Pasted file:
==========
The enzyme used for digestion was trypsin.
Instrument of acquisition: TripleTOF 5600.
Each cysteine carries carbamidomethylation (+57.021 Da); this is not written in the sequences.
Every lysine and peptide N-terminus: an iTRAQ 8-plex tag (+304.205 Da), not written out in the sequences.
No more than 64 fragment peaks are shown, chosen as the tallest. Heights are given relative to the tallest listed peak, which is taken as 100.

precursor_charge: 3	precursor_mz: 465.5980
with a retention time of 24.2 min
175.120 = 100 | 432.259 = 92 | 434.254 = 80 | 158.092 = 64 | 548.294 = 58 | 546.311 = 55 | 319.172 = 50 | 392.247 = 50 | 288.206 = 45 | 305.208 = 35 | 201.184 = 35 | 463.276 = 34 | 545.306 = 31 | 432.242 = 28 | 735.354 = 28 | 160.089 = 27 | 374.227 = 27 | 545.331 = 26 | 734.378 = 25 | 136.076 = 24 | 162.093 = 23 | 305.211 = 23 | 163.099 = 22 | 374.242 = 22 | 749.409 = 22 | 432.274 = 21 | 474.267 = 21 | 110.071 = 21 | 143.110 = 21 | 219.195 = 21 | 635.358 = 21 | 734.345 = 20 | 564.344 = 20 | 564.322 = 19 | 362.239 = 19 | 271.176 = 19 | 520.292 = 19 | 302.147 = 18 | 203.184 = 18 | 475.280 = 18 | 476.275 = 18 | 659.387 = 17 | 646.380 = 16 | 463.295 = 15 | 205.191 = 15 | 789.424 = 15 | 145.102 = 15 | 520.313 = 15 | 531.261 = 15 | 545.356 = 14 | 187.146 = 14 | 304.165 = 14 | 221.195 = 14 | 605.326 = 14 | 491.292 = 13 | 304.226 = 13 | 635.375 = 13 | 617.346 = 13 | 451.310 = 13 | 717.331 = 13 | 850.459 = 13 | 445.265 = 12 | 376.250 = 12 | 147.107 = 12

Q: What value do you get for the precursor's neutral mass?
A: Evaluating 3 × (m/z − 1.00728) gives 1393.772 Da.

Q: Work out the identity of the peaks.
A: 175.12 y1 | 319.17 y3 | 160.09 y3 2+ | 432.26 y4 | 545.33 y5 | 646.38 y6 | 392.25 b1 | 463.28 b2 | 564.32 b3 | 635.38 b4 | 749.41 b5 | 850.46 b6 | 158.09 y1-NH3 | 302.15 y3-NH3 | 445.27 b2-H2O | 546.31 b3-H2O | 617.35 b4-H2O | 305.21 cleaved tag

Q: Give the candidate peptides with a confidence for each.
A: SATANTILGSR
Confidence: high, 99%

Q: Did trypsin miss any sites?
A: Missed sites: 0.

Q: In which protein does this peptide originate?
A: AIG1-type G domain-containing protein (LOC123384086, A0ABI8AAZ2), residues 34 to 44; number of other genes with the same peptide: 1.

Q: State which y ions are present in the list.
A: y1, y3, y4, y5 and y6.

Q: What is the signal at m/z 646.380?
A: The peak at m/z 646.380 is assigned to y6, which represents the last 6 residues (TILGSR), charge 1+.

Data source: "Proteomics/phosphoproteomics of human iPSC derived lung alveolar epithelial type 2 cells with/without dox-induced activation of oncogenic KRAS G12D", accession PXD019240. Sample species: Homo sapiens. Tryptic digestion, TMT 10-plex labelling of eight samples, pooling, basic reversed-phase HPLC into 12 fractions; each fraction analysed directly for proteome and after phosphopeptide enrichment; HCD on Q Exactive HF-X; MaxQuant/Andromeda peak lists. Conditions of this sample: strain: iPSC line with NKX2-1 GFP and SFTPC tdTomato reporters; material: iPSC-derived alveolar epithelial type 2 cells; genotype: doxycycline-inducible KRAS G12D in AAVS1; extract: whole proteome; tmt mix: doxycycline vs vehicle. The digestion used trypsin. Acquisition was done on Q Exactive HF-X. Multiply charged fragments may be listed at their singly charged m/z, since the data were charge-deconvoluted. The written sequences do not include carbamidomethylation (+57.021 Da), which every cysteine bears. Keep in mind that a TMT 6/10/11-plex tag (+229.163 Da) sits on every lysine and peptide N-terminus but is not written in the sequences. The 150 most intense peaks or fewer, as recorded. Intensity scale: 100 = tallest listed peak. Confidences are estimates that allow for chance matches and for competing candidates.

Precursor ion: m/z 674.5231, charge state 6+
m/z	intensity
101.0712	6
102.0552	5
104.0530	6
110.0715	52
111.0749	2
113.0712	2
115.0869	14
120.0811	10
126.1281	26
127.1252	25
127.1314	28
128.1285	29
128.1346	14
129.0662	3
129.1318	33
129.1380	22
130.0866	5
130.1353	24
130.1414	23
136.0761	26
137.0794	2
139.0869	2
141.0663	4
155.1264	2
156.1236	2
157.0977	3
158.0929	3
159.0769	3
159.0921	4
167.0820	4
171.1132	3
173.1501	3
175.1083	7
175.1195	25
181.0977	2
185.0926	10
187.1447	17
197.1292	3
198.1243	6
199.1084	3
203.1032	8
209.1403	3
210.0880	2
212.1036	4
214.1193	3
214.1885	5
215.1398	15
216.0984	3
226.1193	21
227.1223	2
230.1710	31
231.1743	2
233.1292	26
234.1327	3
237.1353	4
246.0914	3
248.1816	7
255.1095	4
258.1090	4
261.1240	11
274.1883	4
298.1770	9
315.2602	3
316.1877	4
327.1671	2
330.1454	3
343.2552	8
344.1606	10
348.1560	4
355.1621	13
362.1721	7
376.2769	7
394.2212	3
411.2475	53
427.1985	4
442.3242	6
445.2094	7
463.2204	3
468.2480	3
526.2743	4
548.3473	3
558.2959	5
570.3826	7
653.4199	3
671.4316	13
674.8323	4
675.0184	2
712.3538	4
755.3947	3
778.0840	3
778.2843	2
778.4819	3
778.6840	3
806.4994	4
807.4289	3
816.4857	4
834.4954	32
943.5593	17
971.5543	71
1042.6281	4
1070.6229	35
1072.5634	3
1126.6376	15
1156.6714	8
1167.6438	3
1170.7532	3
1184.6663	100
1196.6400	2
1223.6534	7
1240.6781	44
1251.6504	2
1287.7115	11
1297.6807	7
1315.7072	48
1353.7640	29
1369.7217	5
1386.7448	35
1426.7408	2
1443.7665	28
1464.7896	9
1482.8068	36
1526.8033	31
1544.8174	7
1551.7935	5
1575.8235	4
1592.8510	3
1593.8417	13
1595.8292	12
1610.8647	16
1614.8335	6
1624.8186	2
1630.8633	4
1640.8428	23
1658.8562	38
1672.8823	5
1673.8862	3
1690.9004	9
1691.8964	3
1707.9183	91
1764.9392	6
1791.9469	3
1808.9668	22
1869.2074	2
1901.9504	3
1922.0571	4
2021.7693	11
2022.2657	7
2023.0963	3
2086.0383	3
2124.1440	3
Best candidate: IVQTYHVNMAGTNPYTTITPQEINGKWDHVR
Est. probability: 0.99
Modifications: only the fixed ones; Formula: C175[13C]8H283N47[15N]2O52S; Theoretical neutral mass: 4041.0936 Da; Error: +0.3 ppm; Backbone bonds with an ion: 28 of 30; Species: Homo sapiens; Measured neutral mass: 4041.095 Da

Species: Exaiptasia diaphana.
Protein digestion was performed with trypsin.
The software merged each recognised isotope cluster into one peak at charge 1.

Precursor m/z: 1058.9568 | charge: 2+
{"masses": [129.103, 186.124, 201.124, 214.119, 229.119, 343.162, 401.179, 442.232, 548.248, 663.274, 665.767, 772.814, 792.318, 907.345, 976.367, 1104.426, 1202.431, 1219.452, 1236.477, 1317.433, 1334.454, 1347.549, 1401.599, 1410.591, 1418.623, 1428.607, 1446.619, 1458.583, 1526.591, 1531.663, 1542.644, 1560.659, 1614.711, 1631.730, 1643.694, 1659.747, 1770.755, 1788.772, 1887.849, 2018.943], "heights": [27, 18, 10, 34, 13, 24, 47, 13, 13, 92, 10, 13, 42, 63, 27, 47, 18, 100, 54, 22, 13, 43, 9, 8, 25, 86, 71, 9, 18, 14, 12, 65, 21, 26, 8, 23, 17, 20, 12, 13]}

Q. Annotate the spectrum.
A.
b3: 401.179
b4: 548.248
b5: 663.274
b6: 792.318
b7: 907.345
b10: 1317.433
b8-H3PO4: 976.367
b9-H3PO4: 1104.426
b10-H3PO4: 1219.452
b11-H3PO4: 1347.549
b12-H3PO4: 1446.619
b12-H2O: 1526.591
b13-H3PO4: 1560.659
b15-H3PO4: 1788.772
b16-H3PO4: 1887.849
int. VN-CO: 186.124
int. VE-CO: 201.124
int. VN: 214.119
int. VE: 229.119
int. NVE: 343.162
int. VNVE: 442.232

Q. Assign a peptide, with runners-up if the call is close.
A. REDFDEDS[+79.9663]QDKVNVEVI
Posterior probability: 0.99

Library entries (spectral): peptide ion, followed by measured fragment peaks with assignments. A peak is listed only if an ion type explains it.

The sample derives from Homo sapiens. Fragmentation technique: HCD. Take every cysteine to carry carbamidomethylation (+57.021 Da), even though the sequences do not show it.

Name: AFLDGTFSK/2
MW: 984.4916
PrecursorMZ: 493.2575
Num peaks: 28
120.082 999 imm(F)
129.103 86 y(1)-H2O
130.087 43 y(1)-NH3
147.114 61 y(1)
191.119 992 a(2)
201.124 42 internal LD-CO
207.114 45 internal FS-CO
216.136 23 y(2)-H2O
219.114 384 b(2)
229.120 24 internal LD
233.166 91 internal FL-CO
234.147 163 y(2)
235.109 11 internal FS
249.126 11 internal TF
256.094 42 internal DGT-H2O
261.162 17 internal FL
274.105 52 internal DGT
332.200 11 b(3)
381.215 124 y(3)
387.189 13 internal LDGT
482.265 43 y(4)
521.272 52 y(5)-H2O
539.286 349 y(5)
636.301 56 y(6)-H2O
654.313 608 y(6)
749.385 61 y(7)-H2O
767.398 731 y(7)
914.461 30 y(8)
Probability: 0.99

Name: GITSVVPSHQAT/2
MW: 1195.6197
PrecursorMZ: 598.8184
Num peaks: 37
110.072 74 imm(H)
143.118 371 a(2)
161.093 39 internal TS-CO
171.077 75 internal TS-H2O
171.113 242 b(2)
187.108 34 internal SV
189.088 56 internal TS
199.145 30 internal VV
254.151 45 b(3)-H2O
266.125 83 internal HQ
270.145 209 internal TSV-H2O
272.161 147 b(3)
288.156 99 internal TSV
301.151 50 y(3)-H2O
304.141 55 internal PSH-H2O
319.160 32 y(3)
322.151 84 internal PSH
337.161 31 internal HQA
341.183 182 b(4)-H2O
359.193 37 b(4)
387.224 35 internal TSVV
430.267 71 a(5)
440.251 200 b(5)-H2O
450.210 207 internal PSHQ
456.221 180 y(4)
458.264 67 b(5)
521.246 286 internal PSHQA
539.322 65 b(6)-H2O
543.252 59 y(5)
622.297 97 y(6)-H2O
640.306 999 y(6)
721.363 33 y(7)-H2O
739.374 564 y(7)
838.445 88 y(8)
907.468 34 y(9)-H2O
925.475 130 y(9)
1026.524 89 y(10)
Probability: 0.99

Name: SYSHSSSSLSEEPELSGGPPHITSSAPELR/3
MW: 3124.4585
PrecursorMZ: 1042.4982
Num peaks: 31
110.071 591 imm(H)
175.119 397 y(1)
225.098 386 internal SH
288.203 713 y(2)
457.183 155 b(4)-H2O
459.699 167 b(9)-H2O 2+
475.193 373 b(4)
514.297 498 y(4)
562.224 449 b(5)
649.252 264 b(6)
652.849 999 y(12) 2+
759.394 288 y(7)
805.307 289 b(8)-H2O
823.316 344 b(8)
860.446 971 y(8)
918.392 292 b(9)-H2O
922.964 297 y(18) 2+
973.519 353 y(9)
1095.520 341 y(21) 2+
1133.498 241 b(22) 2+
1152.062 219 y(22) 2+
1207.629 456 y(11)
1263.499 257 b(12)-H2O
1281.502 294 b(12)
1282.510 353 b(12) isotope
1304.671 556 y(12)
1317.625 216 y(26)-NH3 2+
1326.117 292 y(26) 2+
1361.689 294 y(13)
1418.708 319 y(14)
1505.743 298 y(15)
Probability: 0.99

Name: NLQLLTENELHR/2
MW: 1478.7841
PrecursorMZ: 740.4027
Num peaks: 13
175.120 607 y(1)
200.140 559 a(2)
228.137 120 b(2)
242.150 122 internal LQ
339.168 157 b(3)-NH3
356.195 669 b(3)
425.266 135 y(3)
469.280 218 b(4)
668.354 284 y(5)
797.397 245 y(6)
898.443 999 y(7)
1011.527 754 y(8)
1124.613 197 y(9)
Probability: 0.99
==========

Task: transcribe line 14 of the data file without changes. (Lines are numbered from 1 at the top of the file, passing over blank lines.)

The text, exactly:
A: SATANTILGSR